This ligament is connected from the medial horn of the medial meniscus and passes superior and laterally to the lateral femoral condyle. The ACL is placed in the center of the knee and provides major stability for the knee. The ACL checks:

  • anterior translation of the tibia on the femur
  • internal and external rotation of the tibia
  • Hyperextension of the tibia.

Most often, the ACL is damaged when the foot is planted and someone or something strikes the knee. Also a sudden stop or sharp turn with the foot planted can also tear the ACL. ACL “non-contact” injuries occur more often in females than in males.

ACL Tear Symptoms:

  • Instability in the knee, “giving – out” sensation of the knee
  • Knee pain
  • Swelling within the joint
  • Discoloration

Diagnosis of a Torn ACL:

  • Your physician will evaluate your injury by taking a complete medical history, including mechanism of injury, prior injuries and symptoms. Your physician will perform a complete physical examination of your knee. Your physician may then recommend an MRI which is the best way for seeing an ACL tear.

Torn Anterior Cruciate Ligament Treatment:

  • There are a few treatment options with an ACL tear. The treatment options can be determined by the degree of the tear, the age of the person, and the lifestyle that the person lives.

ACL Surgery:

  • The surgeon performs an arthoscopic surgery. The surgeon will drill holes in the tibia and the femur, remove the damaged ACL, and he will replace the old ACL with a graft. The graft is anchored in by screws.

There are two types of grafts that are available:

  • Allograft – obtained from a cadaver
  • Autograft – obtained from your own body; either a hamstring or patellar ligament, etc.

Prior to Surgery, when the injury first occurs:

  • Rest – stay off your leg as much as possible, or an ambulatory device can be used, such as crutches.
  • Ice – use ice for 20 minutes on with 40 minutes off throughout the day, for the first 72 hours since the injury occurred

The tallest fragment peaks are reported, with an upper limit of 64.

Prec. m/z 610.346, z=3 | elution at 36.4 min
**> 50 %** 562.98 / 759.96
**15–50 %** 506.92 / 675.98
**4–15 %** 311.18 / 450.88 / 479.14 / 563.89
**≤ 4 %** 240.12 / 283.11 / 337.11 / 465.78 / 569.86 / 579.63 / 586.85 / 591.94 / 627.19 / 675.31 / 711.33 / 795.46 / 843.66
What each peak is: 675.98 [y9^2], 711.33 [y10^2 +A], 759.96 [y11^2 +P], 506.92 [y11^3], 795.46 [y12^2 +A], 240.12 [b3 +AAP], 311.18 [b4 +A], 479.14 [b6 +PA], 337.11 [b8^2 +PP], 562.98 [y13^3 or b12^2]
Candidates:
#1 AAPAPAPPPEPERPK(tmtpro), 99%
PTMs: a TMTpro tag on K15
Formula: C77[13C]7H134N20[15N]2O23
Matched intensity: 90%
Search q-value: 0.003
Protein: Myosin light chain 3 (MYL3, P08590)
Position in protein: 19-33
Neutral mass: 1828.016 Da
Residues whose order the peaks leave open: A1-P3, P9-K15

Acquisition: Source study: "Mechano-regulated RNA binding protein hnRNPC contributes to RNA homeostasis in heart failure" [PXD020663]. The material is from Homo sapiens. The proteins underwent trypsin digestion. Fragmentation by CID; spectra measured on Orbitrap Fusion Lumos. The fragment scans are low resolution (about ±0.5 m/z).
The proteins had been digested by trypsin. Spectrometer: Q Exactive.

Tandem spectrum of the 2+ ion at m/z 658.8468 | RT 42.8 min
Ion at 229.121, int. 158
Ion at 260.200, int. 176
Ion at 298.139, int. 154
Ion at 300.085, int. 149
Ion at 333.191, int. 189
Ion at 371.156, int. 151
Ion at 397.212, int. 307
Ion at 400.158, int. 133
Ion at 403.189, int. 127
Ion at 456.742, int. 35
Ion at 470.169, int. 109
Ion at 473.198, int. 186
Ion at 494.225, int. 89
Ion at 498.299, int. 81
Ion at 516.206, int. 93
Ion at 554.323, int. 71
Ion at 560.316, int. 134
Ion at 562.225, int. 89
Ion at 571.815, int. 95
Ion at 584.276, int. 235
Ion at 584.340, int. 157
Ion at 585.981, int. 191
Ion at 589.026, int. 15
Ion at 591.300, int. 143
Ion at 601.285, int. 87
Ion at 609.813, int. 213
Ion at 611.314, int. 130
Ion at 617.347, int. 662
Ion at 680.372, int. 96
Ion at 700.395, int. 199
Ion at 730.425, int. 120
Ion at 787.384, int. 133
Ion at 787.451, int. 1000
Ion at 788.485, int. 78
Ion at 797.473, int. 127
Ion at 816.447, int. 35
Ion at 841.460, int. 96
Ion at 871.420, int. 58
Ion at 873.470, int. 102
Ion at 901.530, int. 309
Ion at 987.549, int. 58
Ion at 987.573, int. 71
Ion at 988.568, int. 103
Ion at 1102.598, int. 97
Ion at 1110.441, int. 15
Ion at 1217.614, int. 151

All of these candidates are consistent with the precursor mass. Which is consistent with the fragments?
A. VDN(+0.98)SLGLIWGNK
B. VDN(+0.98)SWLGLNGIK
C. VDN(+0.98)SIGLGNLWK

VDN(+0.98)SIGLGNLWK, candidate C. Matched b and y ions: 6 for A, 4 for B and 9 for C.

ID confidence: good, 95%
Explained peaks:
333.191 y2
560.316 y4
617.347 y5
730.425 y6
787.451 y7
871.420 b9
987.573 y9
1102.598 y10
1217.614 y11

• Compress – use a compression sleeve or ace wrap. This will help to reduce the swelling.
  • Elevate your leg – keep your knee elevated.
  • Take an anti-inflammatory or pain medication prescribed by your physician.
  • Strengthen your quadriceps muscles.

ACL Rehabilitation:

  • Rehabilitation from an ACL injury progression is based on protocol and how the patient adapts to the procedure.
  • Your therapist will also stress getting full knee flexion and knee extension.

Prevention:

  • Strengthen the hamstring and quadriceps muscles.
  • Strengthen the core muscle.
  • Make sure you have full hip range of motion.

Knee Replacement

The Knee has 2 joints, the tibiofemoral joint and the patella-femoral joint. The tibiofemoral joint is where the femur articulates with the tibial plateau. The patella-femoral joint is the way the patella articulates with the femur. The cartilage that covers these joints can be damaged over time and cause chronic pain and impede daily living.

Symptoms:

  • Chronic Knee Pain

Diagnosis:

  • Your physician will evaluate your injury by taking a complete medical history, including mechanism of injury, prior injuries and symptoms. Your physician will perform a complete physical examination of your knee.

Treatment:

  • Surgery

The surgeon will place prostheses on all aspects of the joints articulating surfaces. There will be artificial prostheses on the femoral condyles, the tibial plateau and behind the patella. These coverings replace the damaged cartilage at the joint lines. The knee stability comes from the congruity of the joint, as well as, the muscles that surround the knee.

Rehab:

  • Following surgery, your physical therapist will work with you to strengthen the muscles that surround and help to stabilize your knee: your quadriceps, hamstrings, adductors, and calf muscles.
  • Your therapist will also stress getting full knee flexion and knee extension.
  • Your physician may suggest you use an ambulatory device; such as forearm crutches or a cane.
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